THE STATUTE OF FRAUDS AND ITS IMPACT ON CONTRACTS

THE STATUTE OF FRAUDS AND ITS IMPACT ON CONTRACTS

THE STATUTE OF FRAUDS AND ITS IMPACT ON CONTRACTS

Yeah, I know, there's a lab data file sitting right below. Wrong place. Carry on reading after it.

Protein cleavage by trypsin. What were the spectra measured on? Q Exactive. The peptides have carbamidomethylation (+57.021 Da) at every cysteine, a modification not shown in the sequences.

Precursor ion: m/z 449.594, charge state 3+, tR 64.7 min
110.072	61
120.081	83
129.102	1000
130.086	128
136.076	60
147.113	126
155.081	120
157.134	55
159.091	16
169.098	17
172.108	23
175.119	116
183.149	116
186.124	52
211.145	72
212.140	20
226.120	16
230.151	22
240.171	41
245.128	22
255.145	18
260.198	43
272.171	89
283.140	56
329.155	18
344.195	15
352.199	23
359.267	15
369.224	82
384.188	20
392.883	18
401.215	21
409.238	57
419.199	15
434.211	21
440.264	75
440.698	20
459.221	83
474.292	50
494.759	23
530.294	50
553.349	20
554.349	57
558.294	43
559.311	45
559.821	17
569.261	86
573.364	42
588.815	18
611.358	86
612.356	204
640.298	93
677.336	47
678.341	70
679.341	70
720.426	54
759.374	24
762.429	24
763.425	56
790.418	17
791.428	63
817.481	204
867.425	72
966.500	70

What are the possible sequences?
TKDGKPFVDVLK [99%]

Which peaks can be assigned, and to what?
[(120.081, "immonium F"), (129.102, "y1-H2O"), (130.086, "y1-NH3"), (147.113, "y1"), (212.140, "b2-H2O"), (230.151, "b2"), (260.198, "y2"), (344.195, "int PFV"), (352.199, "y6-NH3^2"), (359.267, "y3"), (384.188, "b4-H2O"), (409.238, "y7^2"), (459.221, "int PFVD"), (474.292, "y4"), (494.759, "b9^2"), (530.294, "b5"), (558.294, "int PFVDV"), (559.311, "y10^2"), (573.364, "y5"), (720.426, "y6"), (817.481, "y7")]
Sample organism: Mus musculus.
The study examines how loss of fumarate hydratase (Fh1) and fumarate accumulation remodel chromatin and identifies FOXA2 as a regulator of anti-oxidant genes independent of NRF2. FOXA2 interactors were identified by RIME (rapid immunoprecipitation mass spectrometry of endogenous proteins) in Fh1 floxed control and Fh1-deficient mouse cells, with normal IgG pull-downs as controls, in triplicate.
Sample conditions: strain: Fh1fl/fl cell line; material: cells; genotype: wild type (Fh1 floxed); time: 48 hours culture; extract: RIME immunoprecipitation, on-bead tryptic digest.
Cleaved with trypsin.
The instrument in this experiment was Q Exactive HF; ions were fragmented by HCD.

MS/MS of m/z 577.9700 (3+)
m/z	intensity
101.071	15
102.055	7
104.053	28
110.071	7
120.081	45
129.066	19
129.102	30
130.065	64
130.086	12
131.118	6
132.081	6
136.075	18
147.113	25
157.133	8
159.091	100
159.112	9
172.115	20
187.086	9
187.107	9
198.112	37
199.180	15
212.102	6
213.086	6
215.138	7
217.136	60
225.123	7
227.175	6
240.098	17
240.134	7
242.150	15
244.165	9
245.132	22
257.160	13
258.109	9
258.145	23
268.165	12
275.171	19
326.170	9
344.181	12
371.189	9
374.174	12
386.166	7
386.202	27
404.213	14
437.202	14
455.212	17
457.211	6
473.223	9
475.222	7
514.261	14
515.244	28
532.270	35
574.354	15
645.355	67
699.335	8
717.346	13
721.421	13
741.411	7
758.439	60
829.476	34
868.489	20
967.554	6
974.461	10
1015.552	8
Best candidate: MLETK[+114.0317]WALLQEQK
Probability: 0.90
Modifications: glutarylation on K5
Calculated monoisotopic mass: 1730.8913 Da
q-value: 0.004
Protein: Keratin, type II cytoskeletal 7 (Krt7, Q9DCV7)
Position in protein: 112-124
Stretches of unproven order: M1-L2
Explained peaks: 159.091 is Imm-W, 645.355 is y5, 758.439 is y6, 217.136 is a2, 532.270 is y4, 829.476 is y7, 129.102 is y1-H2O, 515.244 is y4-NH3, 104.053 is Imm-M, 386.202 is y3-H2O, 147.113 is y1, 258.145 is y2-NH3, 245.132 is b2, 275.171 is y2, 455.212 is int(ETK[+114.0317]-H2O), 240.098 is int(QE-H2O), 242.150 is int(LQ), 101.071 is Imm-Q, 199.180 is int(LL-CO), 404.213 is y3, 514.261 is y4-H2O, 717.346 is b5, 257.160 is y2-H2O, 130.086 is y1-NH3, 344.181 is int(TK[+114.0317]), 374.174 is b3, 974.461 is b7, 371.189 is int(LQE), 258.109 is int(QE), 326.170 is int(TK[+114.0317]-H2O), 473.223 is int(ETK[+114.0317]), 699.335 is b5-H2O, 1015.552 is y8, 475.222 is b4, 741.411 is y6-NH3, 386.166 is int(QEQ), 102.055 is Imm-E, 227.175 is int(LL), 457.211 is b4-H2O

Potential clients, family and friends frequently ask what is required to make a contract legally binding. Many times, a contract simply requires an offer, acceptance of the offer and consideration.  Consideration is something of value that is promised or contracted for that induces or motivates the parties to enter into a contract.  While it is usually smart to document the terms of a contract to avoid future disagreements, verbal contracts are legally binding. However, as with most legal principles, there are exceptions where contracts must be in writing, such as the Statute of Frauds.  The Statute of Frauds states that certain types of contracts must be in writing, signed by the parties and contain the essential terms of the agreement.  While each state has its own laws, generally five types of contracts fall under the Statute of Frauds: (1) Contracts for the sale of land; (2) Contracts for the sale of goods for more than $500; (3) Contracts where one party promises something of value to the other party based on the specific condition that they become married; (4) Contracts that cannot be performed within one-year from the time the contract was made; and (5)  Contracts where one person or entity assumes an obligation or responsibility of another person. There are additional arguments and legal principles that could be made to enforce the terms of an unwritten agreement that falls into one of the five previous categories; however, to make the contract binding, these types of agreements must be in writing.  Enforcing a contract can become complicated quickly.  If any of our readers have a question regarding their rights based on a contract or agreement, they should always feel free to reach out to our firm for a free consultation to better understand what options may be available.